Ken Shane: 5 Songs

“Desiree” – The Left Banke. Not their biggest hit. It barely scraped into the top 100 in 1967. But this beautiful orchestral pop song written by Michael Brown is one of my all- time favorites.

Hello It’s Me” - Nazz. Before he became a solo artist, Todd Rundgren was in a Philadelphia band called Nazz. This is the original version of the song that later became a huge solo hit for Todd. This version is much slower and more emotional and Todd is not the lead vocalist. It’s sung by Stewkey Antoni and it was released as the B-side of the Nazz single “Open My Eyes” in October, 1968. It will always be a A-side for me though.

“Jungleland” – Bruce Springsteen and the E Street Band . The sax solo on Jungleland . Sure it’s a great song, and a great album, but very few pieces of music have the power to move me like Clarence’s solo does. I’ve been known to jump up and down, swing my arms, and weep tears of joy, overcome by the power of rock and roll, every time I hear it. And I’ve heard it a lot of times over the past 45 years. Losing Clarence has only served to make it more meaningful for me.

“I Am the Blues” - Laura Nyro. My love for Laura knows no bounds. Her music has been a constant in my life for more than 50 years and remains so today. There are many songs to choose from but this one, from her Smile album, would have to be my first choice. A beautiful, haunting melody paired with emotional lyrics and a powerful vocal performance adds up to one majestic ballad.

“If We Were Vampires” - Jason Isbell and the 400 Unit. Jason has written some of the best songs of the last 20 years or so and this one might be at the top of the list. The concept is brilliant and the lyrics are a dagger to the heart and become more heartbreaking with each passing day. If you’re lucky enough to have a soul mate you can’t help being moved by this.

“It’s knowing that this can’t go on forever

Likely one of us will have to spend some days alone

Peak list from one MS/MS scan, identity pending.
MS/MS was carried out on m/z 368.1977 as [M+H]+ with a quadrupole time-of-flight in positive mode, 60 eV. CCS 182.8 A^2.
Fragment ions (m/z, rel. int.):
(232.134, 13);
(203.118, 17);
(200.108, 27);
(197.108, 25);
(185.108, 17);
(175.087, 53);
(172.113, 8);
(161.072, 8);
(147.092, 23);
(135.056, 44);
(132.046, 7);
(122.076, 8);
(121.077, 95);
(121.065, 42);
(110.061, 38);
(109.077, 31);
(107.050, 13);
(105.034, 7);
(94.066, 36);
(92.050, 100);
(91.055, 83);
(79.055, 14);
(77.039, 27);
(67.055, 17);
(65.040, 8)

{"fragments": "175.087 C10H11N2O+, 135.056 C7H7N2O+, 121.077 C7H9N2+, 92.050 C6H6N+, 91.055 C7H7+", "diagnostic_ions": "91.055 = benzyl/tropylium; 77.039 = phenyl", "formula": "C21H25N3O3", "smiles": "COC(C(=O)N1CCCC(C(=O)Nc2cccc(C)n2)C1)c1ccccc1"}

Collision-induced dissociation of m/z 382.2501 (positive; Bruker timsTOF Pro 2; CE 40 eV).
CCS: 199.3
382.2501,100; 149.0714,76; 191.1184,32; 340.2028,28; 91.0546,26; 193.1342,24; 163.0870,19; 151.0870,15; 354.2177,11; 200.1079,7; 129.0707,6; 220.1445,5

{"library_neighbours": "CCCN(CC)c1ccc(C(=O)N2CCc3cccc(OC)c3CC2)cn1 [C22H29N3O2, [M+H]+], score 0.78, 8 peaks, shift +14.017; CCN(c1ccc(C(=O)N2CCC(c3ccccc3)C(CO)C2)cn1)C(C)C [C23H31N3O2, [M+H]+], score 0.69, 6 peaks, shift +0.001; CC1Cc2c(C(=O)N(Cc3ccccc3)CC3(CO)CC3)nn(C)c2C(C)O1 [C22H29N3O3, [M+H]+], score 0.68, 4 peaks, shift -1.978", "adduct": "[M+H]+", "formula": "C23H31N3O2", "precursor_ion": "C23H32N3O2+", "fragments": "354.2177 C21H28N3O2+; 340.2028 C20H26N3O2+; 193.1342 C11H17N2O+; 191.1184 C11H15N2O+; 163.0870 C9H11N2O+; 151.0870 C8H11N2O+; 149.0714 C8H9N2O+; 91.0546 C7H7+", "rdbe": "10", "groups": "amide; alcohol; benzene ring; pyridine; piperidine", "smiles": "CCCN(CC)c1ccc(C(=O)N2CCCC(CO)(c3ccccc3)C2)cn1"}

Maybe we’ll get forty years together

But one day I’ll be gone

Or one day you’ll be gone”s search high and low and everywhere in between wandering through life condemned to search.

We are not losers, we are the lost...



Rick Barth: 5 Songs

“Don’t Move” - Butch Walker. If I’m being honest, there could be ANY Butch Walker song on my list (he is my favorite singer/songwriter, after all).  I chose this one because I think it is a perfect encapsulation of his style.  Without a doubt, Butch can write an amazing song, but the lyrics and emotion here are just incredible.

“Shock Me” - KISS. This band was everything to me when I was younger.  But it was this song specifically and, in particular, the version on Alive II with the extended guitar solo that made me want to play guitar.  And, as I’ve said so many times before, everything in my life is because of that instrument.  Thank you, Ace!

“Boys In The Street” - Greg Holden. My wife and I first heard Greg Holden when he opened for Butch Walker.  He is an amazing singer/songwriter (he also co-wrote ‘Home’, performed by Phillip Phillips).  The emotion and the way the story is told in this song is very powerful.  It’s about the relationship between a father and his gay son (told from the son’s perspective).

“Love Song” - Tesla. One of my all-time favorite songs by one of my all-time favorite bands.  This song was HUGE when it came out and for good reason…. It’s awesome.  Great lyrics, great arrangement, and great playing by the band.  It broke the “power ballad” formula of the late 80’s. 

“Scenes From An Italian Restaurant” - Billy Joel. It goes without saying that Billy Joel is a legendary singer/songwriter.  Like Butch Walker, I could’ve chosen any number of his songs that are important to me.  I picked this one because the lyrics and arrangement are perfect for the story he’s telling.  And, let’s be honest, it’s fun to sing along with.

 

If you would like to be considered  for the series, please email us at: info@newjerseystage.com